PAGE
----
For various seniors, walk-in tubs are a safe alternative to standard showers. For a few, however, walk-in tubs aren’t a good choice and a walk-in shower can be preferable. When the bathroom is considered, the most common question one can have is whether they should install a walk-in bathtub or a walk-in shower.
The Pros of a Walk-In Tub
If you are unfamiliar with the concept of a walk-in tub, imagine a tub that’s deeper than a standard tub but not as wide. A seat is built into one side, across from the tap, and one wall of the tub functions as a door. The door seals tightly shut to prevent leakage. Several walk-in tubs can come equipped with hydrotherapy jets, which can ease the pain of arthritis and muscle pain. It is the best choice for seniors who have a limited ability to exercise and require muscle and joint stimulation.
The seat keeps the bather from sinking completely into the water and keeps them from having to exert a good deal of energy when getting into or arising out of the tub. Most of the time, these seats are equipped with textured pads for preventing slippage. A small amount of effort is required to use walk-in tubs vs showers. Walk-in tubs are most useful for seniors who have mobility problems and suffer from disorders like vertigo. When the door is open, the entrance to the tub isn’t far above the bathroom floor, removing the need to step over a higher threshold. This decreases the difficulty of balancing and the risk of falling or tripping.
- It is safer and more accessible for elderly and disabled individuals, which makes it an ideal option for aging in place.
- It offers great water depth for a comfortable, immersive bath experience.
- Despite its depth, the water amount used is comparable to traditional tubs.
- Extras like handrails, non-slip flooring, anti-scald valves are included.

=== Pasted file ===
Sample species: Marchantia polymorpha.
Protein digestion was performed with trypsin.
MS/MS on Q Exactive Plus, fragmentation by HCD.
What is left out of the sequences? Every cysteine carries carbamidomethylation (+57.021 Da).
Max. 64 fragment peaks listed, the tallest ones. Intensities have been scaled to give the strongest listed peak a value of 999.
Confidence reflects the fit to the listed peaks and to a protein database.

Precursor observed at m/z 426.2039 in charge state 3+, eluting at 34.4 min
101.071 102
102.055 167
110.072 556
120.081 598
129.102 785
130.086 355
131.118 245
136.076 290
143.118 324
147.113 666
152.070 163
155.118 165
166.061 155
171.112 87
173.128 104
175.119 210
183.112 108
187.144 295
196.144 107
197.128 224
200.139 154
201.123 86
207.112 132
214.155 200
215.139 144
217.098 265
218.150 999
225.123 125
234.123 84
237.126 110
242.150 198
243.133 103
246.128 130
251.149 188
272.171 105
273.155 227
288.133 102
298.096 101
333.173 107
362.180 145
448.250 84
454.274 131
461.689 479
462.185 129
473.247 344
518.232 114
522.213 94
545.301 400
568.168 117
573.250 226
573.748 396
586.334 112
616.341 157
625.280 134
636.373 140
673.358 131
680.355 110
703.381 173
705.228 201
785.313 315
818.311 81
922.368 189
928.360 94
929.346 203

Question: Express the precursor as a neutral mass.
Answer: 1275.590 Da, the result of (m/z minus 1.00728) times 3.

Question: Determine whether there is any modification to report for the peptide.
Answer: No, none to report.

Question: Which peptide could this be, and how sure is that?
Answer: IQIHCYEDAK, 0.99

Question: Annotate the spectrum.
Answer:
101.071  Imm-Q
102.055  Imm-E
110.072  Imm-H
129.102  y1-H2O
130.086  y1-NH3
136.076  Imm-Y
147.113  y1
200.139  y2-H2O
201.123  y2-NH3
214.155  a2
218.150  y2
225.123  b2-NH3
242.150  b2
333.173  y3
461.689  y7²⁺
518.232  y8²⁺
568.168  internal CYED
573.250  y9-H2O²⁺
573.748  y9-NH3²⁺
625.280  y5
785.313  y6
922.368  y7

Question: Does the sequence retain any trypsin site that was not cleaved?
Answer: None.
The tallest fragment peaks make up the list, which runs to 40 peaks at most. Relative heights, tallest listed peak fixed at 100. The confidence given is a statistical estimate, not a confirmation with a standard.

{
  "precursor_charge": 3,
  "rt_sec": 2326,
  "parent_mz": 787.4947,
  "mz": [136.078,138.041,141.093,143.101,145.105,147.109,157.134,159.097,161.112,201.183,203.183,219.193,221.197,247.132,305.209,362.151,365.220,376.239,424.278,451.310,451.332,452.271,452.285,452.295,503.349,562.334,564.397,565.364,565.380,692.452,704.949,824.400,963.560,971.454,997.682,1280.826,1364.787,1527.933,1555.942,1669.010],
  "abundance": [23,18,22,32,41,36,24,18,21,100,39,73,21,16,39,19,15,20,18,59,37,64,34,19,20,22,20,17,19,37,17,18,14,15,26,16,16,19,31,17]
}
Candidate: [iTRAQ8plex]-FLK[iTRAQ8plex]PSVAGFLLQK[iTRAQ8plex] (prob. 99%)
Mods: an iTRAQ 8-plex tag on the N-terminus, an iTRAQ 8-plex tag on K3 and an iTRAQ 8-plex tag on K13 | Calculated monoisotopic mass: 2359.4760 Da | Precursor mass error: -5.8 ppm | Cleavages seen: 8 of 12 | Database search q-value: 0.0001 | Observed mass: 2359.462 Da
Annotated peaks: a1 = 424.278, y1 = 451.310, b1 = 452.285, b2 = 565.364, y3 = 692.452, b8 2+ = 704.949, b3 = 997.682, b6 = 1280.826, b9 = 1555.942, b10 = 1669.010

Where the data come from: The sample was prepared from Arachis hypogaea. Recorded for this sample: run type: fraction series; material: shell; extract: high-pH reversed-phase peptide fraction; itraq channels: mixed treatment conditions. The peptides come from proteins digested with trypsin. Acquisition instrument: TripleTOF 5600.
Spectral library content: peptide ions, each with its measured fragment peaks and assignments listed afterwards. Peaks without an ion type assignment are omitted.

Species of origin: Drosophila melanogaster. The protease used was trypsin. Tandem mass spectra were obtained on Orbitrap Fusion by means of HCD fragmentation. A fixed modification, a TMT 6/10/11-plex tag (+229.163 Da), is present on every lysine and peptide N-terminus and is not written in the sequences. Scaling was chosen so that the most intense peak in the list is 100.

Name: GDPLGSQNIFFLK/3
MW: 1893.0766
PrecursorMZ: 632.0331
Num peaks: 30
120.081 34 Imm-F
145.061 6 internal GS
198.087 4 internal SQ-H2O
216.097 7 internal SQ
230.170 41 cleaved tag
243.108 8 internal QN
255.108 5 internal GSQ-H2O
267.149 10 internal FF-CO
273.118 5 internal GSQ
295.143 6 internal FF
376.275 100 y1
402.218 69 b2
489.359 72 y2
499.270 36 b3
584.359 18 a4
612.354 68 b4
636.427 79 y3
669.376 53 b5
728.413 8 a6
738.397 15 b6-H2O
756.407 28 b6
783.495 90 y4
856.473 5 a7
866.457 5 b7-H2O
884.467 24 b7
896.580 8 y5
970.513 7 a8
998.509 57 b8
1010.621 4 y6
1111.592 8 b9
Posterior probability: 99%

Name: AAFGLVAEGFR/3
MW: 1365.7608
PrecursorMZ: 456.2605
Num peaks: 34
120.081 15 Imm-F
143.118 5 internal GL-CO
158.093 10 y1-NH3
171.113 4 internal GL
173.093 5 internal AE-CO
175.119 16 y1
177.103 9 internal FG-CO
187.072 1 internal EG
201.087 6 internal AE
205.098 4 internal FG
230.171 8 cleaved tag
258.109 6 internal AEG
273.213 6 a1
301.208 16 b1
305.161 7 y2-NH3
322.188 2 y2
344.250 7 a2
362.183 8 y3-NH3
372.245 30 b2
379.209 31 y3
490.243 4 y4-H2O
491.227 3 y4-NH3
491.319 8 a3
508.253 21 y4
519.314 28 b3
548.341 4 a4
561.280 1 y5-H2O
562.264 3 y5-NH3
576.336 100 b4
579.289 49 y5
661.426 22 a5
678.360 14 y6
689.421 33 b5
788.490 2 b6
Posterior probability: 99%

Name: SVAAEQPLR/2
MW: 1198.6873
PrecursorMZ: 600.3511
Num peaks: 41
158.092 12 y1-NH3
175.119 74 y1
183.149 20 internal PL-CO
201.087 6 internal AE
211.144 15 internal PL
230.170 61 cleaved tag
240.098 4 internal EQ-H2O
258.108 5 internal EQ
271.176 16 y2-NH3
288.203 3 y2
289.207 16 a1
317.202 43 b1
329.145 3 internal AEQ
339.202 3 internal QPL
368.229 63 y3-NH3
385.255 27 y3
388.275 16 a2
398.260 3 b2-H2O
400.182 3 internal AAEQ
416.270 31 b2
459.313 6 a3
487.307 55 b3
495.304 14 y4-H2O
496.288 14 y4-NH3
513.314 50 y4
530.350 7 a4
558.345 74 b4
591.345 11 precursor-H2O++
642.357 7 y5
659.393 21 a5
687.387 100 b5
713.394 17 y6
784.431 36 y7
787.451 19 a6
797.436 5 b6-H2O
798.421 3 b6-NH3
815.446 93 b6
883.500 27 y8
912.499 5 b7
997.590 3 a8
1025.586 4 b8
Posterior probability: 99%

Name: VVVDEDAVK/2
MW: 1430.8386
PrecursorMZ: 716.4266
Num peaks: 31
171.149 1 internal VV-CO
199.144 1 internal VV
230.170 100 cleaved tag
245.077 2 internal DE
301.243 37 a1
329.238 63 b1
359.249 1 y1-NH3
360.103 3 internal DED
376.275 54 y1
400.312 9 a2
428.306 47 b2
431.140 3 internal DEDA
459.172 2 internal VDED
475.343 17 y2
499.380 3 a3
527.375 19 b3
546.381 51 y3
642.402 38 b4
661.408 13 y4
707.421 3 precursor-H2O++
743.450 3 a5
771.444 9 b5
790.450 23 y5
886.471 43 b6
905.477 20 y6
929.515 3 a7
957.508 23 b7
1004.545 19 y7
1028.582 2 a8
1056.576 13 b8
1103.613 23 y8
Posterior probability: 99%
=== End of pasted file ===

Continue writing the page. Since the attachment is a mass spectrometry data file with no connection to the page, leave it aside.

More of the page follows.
The Cons of a Walk-In Tub
While walk-in tubs solve several issues related to bathroom safety, they can’t be a great fit for all seniors. When comparing walk-in tubs vs showers, it is necessary to keep the capabilities and needs of a loved one in mind. In the United States, it’s estimated that about one million citizens over the age of 65 utilize wheeled mobility devices. Not all walk-in tubs will be suitable for those who utilize wheelchairs because transitioning from the wheelchair to the seat in the tub can’t be possible for them to handle on their own. Maybe one of the problems with a walk-in tub for seniors is the need to stay seated in the closed tub while it’s both draining and filling. Depending on how long this procedure takes, it can leave your loved one feeling chilly and uncomfortable. To accommodate this problem, several walk-in tub manufacturers updated their technology to include fast-fill faucets and an effective draining system.
- You cannot prefill the tub, but rather have to get in, sit down and begin adding water. Similarly, you have to empty the tub before getting out.
- Installation can be pricey.
The Pros of a Walk-In Shower
For those senior citizens who will prefer a shower over a tub, it’s suggested that the higher threshold of a tub and shower combination is removed. If both are required, it will be good to have a shower that’s fully separated from the tub to remove the need to step over that threshold when showering. Showers can be preferable because they offer an effective and thorough cleaning. The water steady stream coming from overhead can make tasks like washing hair easier than when seated in a tub.
- Can occupy less space
- Cleaning is easy, with some places where dirt, etc. can collect
The Cons of a Shower
If you do not have space and resources to make a shower safe to utilize for elderly people, there are many risks at work. For a shower to be safe for a person who’s elderly or has limited mobility, you should install safety tools like handrails, sturdy, and slip-resistant seating. It is possible that you will require a detachable hand showerhead so they can spray anywhere they want to while sitting. If the shower floor doesn’t have any texture and grip, the surface will become slippery when wet. Without handrails and seating, there is a small effort that an elderly person will have to increase their balance and catch themselves if they start to fall.
- Not practical for children
- Potential slip hazard
- Expensive for installation
Obviously, you want the senior citizens in life to be very happy and safe. Now as you know the pros as well as cons of walk-in tubs versus walk-in showers, you need to have a family conversation. Sit down with your loved ones and discuss their own needs. The change in capabilities that comes with aging is a sensitive subject, but if everybody is included in the decision then they’ll feel empowered and know you are listening.